Implantation bleeding can happen in early pregnancy. It can also be accompanied by mild implantation pain. If you’re not expecting to be pregnant, it could pass you by without you noticing. You might even mistake it for early spotting ahead of your next period. But if you’re trying to get pregnant, it’s natural that you might be more alert to the signs that something feels different. It is also natural to worry about whether something is wrong, or if it’s just normal. To put your mind at ease right from the beginning: implantation bleeding is totally normal. 1 in 4 pregnant women experience implantation bleeding, so if you don’t notice anything, there’s nothing to worry about either. Here’s a helpful guide that tells you all you need to know about implantation bleeding.
What is implantation bleeding?
You may think of the moment of conception as the moment when the sperm meets the egg. Once they merge to become a single cell, life begins. However, it’s also helpful to view pregnancy as a process, rather than a single event.
The process begins when the egg is fertilised. This normally happens as the egg makes its way along the fallopian tube. Once fertilised, it will rapidly divide to become an embryo called a blastocyst. It is at this stage that the embryo reaches the uterus to start the implantation process.
Before implantation, the uterus will have already prepared itself for the embryo by getting thicker, which helps the embryo to implant. When implantation takes place, it is possible for some small blood vessels to capture as the embryo settles into the womb lining. This is what sometimes leads to an implantation bleed.
What is implantation bleeding like?
Implantation bleeding is normally noticeable as a small amount of spotting or light bleeding that happens around 10 to 14 days after conception. It is light, stops by itself and does not require any treatment. Because of the timing, it is easy to confuse it with the onset of your next period, but there are some key differences. Let’s have a look at them:
A normal period usually lasts between three to seven days, with the first couple of days usually being a flow of bright red blood.
Implantation bleeding generally only lasts no longer than 24 to 48 hours. It is either brown, pinkish or black.
Intensity of bleeding
Period bleeding is heavy at the beginning and lightens up towards the end.
Implantation bleeding tends to be very light or consist only of light spots of blood, and it should not be heavy.
Amount of cramping
For those who normally experience period cramping, it often occurs before the bleeding starts and lasts for two to three days. During this time, it can be quite severe.
If any cramping occurs during the implantation of an embryo, it is usually very mild.
Is implantation pain normal in early pregnancy?
Even though only 25% of women experience implantation pain or cramping, it is a perfectly normal part of pregnancy. Here’s how you can recognise implantation pain as opposed to menstrual cramps:
- When? If you do have some implantation cramping, it occurs between 10 and 14 days after ovulation, which is usually around two to seven days before your next period is due. This is why it’s so easily confused with menstrual cramps.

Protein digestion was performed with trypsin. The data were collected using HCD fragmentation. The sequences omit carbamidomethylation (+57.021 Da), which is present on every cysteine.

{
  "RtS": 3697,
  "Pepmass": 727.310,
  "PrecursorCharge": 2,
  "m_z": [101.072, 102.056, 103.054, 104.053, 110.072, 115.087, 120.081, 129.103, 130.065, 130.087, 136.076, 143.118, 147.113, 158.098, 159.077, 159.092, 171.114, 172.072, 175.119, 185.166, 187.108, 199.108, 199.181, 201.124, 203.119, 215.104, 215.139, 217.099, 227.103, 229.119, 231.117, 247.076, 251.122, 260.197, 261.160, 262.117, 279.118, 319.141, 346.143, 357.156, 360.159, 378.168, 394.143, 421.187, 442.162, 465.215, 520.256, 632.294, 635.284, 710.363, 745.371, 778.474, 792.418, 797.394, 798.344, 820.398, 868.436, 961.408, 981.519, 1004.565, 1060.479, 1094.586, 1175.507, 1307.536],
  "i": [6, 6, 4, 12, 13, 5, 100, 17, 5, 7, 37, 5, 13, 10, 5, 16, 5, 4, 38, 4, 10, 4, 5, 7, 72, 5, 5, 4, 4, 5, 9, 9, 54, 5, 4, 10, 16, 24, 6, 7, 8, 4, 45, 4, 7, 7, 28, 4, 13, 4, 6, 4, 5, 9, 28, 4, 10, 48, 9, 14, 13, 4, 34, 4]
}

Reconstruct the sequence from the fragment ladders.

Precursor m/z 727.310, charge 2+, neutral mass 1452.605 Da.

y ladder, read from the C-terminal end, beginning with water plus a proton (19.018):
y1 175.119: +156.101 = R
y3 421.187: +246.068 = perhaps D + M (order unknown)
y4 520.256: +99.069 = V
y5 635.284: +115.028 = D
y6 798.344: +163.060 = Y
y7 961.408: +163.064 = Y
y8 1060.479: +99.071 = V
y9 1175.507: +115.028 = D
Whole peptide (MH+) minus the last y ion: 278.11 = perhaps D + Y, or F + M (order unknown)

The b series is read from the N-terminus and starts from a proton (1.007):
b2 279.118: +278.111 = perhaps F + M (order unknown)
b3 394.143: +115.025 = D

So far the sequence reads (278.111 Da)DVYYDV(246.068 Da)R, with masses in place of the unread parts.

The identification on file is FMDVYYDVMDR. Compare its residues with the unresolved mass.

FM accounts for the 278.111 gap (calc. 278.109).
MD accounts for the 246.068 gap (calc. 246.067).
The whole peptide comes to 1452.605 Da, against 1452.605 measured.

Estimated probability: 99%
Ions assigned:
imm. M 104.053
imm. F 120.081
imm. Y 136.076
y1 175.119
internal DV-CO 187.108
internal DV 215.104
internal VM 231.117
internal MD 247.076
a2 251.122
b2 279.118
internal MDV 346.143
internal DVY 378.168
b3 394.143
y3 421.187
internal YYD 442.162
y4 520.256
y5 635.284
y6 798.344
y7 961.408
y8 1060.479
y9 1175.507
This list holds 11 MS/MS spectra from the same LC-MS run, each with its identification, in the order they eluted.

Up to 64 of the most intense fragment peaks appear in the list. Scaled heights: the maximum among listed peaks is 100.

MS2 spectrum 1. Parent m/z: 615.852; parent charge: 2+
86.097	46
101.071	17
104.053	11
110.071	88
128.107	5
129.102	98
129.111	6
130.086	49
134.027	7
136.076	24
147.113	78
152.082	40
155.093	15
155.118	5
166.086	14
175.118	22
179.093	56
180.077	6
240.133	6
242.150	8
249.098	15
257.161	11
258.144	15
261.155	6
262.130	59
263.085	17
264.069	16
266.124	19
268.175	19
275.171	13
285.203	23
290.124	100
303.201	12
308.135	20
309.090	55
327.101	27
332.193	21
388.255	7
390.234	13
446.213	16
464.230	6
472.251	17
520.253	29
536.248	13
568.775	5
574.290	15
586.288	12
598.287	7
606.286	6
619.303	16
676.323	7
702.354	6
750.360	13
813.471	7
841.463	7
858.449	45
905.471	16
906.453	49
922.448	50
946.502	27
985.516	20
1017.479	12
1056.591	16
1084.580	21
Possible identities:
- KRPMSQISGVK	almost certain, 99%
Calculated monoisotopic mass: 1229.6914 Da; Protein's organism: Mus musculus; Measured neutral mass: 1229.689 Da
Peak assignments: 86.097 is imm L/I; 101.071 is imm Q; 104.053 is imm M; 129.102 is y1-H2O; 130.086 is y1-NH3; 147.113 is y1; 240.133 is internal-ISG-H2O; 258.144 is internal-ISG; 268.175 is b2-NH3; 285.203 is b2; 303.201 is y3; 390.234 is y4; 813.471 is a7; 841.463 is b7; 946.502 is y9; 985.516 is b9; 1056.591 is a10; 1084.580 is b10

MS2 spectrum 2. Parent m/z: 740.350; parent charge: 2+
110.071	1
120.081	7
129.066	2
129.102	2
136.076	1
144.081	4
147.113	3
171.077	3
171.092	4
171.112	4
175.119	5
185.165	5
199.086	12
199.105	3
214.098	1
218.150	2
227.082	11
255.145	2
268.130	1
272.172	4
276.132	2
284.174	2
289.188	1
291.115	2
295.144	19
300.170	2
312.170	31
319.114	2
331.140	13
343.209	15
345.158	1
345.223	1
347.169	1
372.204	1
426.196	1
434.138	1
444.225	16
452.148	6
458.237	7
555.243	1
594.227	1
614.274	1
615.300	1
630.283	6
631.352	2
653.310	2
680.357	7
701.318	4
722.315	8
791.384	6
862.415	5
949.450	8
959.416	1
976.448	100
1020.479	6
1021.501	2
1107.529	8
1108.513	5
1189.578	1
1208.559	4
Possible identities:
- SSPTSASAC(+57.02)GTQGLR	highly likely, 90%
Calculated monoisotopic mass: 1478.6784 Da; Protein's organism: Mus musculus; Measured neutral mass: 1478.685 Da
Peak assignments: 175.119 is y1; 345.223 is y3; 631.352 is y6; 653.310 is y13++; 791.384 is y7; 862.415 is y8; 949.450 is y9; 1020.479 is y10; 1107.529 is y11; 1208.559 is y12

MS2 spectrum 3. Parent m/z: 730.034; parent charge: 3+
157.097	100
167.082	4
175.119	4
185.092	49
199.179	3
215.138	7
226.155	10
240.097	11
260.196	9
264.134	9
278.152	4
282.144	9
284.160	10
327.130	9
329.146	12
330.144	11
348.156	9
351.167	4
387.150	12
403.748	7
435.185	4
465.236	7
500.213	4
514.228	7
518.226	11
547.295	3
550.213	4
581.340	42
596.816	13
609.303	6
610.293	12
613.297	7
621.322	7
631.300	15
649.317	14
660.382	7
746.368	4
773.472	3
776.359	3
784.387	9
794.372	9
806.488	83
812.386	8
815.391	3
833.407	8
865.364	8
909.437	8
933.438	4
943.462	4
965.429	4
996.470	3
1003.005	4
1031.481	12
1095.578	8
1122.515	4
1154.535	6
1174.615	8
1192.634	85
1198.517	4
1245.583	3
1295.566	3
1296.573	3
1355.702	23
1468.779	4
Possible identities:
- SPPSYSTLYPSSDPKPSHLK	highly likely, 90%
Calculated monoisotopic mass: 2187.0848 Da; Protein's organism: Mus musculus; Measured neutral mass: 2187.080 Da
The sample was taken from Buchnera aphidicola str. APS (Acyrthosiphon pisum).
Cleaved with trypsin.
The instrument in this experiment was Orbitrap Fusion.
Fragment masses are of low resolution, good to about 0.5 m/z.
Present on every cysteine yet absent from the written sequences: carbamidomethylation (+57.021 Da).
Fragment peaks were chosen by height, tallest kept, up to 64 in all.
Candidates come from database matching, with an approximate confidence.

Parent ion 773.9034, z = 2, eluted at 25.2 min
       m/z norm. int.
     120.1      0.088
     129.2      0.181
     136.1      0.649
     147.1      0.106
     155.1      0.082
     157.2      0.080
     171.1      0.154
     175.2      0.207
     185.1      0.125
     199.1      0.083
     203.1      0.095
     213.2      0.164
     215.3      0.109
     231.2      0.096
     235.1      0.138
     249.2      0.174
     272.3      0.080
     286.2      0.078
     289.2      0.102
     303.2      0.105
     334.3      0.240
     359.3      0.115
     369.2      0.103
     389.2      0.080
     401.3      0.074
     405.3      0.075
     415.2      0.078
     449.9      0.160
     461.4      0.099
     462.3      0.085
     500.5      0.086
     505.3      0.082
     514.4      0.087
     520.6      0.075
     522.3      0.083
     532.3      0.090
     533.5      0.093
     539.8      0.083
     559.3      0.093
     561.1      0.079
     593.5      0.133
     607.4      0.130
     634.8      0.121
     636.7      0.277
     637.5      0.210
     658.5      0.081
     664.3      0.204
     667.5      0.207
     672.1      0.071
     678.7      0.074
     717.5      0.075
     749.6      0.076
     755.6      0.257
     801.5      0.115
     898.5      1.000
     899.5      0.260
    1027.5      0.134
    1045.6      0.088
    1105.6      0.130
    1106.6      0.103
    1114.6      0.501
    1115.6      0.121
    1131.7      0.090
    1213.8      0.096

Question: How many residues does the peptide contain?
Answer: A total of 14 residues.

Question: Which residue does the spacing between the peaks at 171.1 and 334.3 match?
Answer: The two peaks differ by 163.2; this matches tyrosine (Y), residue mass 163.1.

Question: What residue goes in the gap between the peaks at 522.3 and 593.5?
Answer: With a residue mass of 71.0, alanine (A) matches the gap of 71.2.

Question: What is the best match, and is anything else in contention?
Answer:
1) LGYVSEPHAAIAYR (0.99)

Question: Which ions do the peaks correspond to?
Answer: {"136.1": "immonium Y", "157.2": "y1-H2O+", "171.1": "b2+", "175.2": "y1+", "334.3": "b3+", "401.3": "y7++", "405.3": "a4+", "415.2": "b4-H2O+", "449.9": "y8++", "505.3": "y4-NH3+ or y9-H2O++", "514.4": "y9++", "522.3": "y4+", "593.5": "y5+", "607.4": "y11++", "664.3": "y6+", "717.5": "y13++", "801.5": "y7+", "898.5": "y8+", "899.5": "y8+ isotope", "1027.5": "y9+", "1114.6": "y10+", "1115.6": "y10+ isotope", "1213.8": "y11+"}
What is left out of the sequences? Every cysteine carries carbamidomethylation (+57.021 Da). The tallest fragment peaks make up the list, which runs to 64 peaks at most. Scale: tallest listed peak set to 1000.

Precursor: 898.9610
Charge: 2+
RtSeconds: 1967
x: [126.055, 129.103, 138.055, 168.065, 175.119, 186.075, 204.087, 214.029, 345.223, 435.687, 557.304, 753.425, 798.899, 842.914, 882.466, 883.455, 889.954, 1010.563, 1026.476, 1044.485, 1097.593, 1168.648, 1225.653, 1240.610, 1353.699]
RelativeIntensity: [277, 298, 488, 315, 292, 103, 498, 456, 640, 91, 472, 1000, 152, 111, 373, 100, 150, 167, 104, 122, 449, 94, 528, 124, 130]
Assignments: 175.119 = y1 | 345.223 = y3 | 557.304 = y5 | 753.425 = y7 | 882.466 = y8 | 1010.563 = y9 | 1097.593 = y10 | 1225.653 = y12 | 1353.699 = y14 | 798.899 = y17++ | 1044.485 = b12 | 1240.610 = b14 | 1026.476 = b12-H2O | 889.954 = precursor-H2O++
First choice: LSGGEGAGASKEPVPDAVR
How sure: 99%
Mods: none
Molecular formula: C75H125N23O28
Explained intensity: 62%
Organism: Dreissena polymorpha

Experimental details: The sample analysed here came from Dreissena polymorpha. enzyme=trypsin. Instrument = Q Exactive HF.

- What does it feel like? Implantation cramps feel quite similar to menstrual cramps, but they are milder in intensity. Some women say that it feels like a sensation of light pulling, pricking or tingling.
- Where? The cramping or tingling feeling is in the lower abdomen and lower back. Sometimes it is only felt on one side of the body.
- How long? The duration can vary between individuals. It could be just a few isolated twinges or occasionally it could last between one and three days.
Is implantation bleeding a sign of early pregnancy?
One in every four pregnant women experience implantation bleeding or implantation pain, so it is only a sign of pregnancy in a minority of cases. There are also more common signs of early pregnancy which are both easier to recognise and easier to read:
- Breast tenderness: Breasts can feel tender as early as a week or two after conception. The circulation of extra oestrogen and progesterone makes the breast glands start to grow and they retain extra fluid, making them feel full, sore or unusually sensitive. Your nipples may also look darker, although this change is not noticeable until about week 10 of pregnancy.
- Fatigue: Tiredness is a normal response to all the hormonal changes happening within your body. The extra progesterone triggers a rise in basal body temperature and your heart starts to pump faster to deliver extra oxygen to the uterus, which can be exhausting!
- Morning sickness: Morning sickness affects the majority of pregnant women at around six weeks. For some, subtler feelings of nausea (which feels like mild travel sickness) can start after only two weeks.
- Frequently needing the loo: The need to urinate more often will increase as the pregnancy progresses, but it can also be a sign of early pregnancy. The extra blood flow to the kidneys starts early on, causing increased urine production.
Does implantation bleeding happen with IVF?
Yes. If you have a fertility treatment such as IVF, all the signs of early pregnancy are exactly the same. Whether the egg meets the sperm in the fallopian tube or in the laboratory, it still takes the same amount of time for the embryo to implant. If this does happen, the likelihood of implantation bleeding is still around 25%. All of the other signs of early pregnancy remain the same, too.
Getting in touch with us at IVI London
If you do have any questions or concerns about your fertility, and would like to know more about assisted fertility treatments such as IUI, IVF or egg donation, do not hesitate to get in touch with us. You can even take a virtual visit by reserving a place at our free Online Open Evening. We’d love to hear from you.